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John Carey: The Unexpected Professor - An Oxford Life In Books (Faber & Faber)

HE is approaching 80 and has read millions of words, probably written millions too.

It is the sort of backstory that gives the writer a sudden realisation that if one can not please everyone then at least one ought to please oneself. John Carey, Merton professor of English Literature at Oxford University, author, critic and reviewer, has done just that. This is not the book that was proposed to him, it is not the one his fans would expect, but it is the one he has produced somewhat erratically, oft times brilliantly and occasionally tediously.

Carey admits The Unexpected Professor was first envisaged as a history of English literature but he states in the foreword: "I've written something more personal - a history of English literature and me, how we met, how we got on, what came of it." This relationship has been passionate and all-consuming for Carey. Its retelling, though, has moments of banality amidst the customary cleverness of Carey as an insightful reader and witty yet profound writer.

However, there are passages that remind this reviewer of his early flirtation with the Jennings novels, the chronicles of a public schoolboy. There were constant references to the precise workings of a preparatory school that baffled the working-class Glaswegian. There were midnight feasts, housekeepers, matrons and allusions to the first remove. The first remove? That was what we called the rite of passage known more colloquially as eviction.

Thus when Carey speckles his prose with the minutiae of Oxford - the deans, the scouts, the wardens, the quads - one inwardly groans. He can protest with some justification that an account of his life in Oxford must include such terms but could one ever imagine a writer as fresh and intelligent as Carey writing the following sentence: "I organised a Faculty Seminar Day one Saturday in Hilary term, planned like a mini-conference.''

This is an almost precise summing up of the failures of the book. It is as if Carey has spent almost all of his adult life in Oxford, save a spell of National Service, and has become institutionalised. There are the drunken days as a student, the studying on Benzedrine and the roll call of lecturers who translate Greek poetry into Hebrew while playing chess with their cats. Or something like that.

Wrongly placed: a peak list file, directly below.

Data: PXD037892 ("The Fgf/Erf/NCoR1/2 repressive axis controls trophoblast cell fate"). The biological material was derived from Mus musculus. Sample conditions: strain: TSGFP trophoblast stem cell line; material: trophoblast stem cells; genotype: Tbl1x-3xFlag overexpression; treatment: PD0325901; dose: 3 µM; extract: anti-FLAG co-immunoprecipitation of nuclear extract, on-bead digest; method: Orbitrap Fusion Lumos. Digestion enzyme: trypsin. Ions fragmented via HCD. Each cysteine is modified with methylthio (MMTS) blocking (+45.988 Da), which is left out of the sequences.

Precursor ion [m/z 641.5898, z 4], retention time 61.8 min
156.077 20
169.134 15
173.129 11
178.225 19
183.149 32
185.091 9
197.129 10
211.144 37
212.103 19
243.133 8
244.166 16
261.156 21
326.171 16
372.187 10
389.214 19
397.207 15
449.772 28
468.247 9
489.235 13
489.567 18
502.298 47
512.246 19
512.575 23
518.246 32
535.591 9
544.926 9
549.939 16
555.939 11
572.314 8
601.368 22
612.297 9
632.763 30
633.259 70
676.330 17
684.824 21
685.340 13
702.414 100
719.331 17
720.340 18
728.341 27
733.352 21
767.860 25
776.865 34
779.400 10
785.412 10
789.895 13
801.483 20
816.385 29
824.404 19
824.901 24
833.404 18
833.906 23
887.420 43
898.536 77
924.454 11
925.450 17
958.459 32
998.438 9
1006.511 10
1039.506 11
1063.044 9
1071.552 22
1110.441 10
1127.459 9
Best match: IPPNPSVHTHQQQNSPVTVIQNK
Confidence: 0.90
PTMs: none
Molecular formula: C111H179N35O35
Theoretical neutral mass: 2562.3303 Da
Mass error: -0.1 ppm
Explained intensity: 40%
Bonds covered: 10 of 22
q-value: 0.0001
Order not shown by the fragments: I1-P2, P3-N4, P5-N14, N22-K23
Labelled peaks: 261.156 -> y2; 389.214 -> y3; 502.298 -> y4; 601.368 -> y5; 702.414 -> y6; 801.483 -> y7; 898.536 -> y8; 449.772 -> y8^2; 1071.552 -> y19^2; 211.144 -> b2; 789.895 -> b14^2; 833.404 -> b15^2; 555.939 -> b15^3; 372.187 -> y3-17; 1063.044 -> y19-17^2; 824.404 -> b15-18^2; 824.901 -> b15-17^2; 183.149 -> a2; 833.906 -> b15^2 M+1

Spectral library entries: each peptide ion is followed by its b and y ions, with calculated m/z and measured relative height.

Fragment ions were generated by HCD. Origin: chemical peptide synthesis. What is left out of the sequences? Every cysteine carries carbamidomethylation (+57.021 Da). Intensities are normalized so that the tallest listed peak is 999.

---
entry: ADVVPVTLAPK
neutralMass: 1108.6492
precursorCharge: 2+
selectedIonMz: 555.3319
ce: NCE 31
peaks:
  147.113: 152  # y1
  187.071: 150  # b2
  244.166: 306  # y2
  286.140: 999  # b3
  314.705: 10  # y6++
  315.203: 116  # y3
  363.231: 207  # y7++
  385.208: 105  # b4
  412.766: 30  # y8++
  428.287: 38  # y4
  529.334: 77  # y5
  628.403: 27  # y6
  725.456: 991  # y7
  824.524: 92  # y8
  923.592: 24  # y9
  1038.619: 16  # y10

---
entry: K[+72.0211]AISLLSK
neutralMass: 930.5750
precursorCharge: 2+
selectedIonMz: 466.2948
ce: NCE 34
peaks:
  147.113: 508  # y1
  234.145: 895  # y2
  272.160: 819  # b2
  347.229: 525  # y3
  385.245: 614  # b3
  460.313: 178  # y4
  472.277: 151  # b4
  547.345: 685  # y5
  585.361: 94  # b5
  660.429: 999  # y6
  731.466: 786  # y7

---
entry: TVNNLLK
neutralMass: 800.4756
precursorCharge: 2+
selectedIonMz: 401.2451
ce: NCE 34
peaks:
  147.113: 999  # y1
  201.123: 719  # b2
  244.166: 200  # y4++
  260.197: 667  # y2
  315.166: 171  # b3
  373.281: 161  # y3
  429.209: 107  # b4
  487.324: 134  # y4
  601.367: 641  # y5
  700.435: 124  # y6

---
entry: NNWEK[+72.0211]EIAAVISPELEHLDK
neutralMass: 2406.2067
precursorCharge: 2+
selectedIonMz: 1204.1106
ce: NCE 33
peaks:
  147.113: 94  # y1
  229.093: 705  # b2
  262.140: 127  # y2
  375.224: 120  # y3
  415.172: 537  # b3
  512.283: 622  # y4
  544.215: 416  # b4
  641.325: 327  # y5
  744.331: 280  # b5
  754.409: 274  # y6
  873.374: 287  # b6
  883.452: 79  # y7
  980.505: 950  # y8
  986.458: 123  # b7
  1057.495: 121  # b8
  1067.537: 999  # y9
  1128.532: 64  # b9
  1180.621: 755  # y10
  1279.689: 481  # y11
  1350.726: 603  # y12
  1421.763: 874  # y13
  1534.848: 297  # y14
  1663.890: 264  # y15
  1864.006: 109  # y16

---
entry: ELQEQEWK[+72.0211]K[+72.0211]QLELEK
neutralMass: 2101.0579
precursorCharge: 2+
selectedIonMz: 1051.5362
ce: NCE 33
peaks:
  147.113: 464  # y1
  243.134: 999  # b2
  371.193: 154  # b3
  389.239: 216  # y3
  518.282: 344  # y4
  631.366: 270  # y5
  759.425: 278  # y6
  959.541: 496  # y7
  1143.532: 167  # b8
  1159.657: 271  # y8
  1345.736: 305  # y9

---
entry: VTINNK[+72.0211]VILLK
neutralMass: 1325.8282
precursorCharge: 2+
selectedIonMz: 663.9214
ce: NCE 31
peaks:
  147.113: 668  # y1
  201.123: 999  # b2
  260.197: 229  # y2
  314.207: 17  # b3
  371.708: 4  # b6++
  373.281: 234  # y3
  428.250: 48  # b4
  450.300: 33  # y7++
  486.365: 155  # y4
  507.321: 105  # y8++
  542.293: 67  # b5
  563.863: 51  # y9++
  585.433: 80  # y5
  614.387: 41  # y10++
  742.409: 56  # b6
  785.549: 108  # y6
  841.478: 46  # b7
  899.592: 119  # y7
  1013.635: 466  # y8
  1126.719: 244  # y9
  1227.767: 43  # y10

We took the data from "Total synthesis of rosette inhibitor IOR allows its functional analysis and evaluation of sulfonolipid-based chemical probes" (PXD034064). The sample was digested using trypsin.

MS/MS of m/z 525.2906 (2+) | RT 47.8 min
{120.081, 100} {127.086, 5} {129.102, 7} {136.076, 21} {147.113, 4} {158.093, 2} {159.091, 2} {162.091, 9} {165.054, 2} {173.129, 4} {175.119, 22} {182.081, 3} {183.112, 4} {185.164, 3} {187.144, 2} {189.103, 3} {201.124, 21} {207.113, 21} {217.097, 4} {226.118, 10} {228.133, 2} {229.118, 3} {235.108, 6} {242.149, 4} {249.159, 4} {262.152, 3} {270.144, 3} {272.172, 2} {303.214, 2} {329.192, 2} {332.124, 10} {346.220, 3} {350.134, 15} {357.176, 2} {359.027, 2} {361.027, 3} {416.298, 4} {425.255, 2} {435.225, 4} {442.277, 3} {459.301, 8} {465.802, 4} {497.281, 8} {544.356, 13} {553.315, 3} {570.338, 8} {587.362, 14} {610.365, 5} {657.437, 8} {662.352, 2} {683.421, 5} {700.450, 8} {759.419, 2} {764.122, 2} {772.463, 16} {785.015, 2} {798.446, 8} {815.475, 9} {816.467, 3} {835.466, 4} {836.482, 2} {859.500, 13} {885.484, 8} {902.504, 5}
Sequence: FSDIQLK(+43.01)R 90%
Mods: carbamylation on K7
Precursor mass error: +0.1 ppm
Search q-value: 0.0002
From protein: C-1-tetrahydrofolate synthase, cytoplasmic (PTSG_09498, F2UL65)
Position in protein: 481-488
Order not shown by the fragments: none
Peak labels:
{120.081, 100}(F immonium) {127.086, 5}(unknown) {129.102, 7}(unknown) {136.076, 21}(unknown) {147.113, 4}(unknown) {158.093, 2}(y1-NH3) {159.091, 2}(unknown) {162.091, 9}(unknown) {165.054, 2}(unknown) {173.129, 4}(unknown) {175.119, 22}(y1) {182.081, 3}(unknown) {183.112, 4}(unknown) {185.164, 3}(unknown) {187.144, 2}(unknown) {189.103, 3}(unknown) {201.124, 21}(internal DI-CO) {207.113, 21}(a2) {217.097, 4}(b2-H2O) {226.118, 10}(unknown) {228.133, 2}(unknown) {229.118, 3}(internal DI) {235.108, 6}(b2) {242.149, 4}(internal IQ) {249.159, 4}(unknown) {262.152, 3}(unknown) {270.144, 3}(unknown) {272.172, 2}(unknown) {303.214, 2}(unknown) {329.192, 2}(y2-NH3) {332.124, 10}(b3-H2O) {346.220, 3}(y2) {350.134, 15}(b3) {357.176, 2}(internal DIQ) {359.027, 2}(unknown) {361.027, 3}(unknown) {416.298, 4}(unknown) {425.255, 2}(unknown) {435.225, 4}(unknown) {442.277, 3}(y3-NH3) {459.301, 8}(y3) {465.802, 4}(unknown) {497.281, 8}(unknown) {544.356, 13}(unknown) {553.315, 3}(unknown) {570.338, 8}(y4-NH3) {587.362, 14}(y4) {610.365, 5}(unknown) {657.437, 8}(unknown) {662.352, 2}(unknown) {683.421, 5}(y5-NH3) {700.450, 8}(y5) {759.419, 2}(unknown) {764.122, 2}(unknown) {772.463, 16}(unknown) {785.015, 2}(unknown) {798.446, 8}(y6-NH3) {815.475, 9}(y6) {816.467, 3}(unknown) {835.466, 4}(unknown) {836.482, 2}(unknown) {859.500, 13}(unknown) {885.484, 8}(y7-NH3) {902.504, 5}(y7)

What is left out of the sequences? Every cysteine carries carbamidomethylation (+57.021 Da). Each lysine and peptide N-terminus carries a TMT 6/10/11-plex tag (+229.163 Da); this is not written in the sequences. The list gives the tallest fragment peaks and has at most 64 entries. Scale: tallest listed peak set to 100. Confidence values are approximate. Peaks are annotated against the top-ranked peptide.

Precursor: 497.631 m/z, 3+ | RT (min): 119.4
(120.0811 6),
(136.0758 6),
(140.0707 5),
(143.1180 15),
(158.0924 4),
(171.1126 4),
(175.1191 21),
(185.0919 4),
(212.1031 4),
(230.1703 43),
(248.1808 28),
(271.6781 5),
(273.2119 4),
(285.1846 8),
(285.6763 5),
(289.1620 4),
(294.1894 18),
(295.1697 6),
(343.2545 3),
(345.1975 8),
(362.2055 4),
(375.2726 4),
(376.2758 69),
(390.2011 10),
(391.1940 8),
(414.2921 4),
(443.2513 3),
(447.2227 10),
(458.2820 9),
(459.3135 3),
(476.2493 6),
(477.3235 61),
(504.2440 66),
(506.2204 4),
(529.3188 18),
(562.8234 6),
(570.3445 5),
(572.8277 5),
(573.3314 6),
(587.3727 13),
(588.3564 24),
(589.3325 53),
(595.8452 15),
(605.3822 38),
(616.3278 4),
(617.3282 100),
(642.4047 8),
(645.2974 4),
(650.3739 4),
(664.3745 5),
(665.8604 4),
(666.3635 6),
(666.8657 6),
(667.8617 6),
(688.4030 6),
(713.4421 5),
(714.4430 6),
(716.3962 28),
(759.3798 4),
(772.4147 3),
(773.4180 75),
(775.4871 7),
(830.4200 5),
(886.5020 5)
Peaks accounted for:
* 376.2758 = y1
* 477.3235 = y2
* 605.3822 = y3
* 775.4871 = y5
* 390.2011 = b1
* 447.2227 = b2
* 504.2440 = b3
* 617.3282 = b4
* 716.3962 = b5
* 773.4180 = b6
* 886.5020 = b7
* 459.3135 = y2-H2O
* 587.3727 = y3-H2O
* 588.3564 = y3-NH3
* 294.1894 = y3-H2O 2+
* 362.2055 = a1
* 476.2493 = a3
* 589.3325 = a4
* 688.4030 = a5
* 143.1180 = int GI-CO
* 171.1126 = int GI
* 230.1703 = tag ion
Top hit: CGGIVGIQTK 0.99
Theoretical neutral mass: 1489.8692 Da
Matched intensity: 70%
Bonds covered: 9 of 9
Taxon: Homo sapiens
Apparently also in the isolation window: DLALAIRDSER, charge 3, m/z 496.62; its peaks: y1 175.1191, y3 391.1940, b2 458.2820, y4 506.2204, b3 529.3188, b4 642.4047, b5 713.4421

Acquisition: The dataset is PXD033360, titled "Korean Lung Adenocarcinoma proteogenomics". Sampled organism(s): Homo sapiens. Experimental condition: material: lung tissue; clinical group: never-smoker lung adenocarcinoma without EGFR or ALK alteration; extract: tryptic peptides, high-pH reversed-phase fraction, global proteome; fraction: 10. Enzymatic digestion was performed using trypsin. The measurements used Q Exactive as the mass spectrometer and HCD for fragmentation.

These are, therefore, episodes when Casey invites the charge of caricature but he rises above this by dint of his authentic passion for literature. Just when one wearies over the precise use of a sconce-pot at an Oxford dinner, Carey reaches into the treasury of his formidable intellect and produces a gem.

One forgives everything because Carey is simply a reading obsessive and one with extraordinary, enlightening views. His account of life as a middle-class, grammar school boy is engaging and his National Service days are cleverly rendered. His upbringing in a quiet, enclosed home with a troubled brother is both moving and infuriatingly incomplete.

But it is when he talks of poets, rhythms and the sheer, wonderful, all-consuming joy of reading that this book offers evidence of Carey in excelsis. How is this for a declaration of the written word over anything else? Carey watches Olivier in a Shakespeare play, observing: "When actors start to waddle around and gesticulate it seems absurdly inferior to what your imagination has created from the words on the page.'' And later: "I prefer reading about things to actually seeing them".

This is the sort of confession one imagines should be made in the confines of a church hall over a cup of tea with other sufferers. Of course, there is a marvellous upside to Carey's addiction. He passes on learning, gilds every encounter with literature, produces essays and books that enlighten and entertain his fellow sufferers.

He is brilliant on Shaw: "He said big things very briefly and simply." His meetings with such as Larkin, Graves and Heaney reveal much of them as personalities but also point to their importance as artists. Carey, too, has the casual flourish that is, ironically, devastating. Kenneth Tynan, the celebrated critic, is described thus when he was nearing the end of his life: "He seemed like a bit of decoration left over from a party".

The judgments on writers and their works are made from a hinterland of reading and study that stretches back beyond the start of the Second World War but Carey is no lazy traditionalist. He dismisses Don Quixote with a brisk fervour that brings the sobering realisation a critic is never as right as when one agrees with him.

It is almost impossible not to fall into a reviewer's trap with Carey and review the book he has not written. The Unexpected Professor leaves much of family life unexplored, with his wife appearing in shadows, talking in whispers when she is patently and recognisably much-loved and central to his success. Similarly, much of the discussion on literature can seem lifted from lecture notes when Carey's short, sharp observations are more educational.

His final chapter speaks to this enhancing truth. So, In The End, Why Read? runs to just over two pages. It will take minutes to read but explains a lifetime of peering at words. Reading encourages doubt, says Carey. There can be reservations about the whole of The Unexpected Professor but not about Carey's capacity to inform and enthral.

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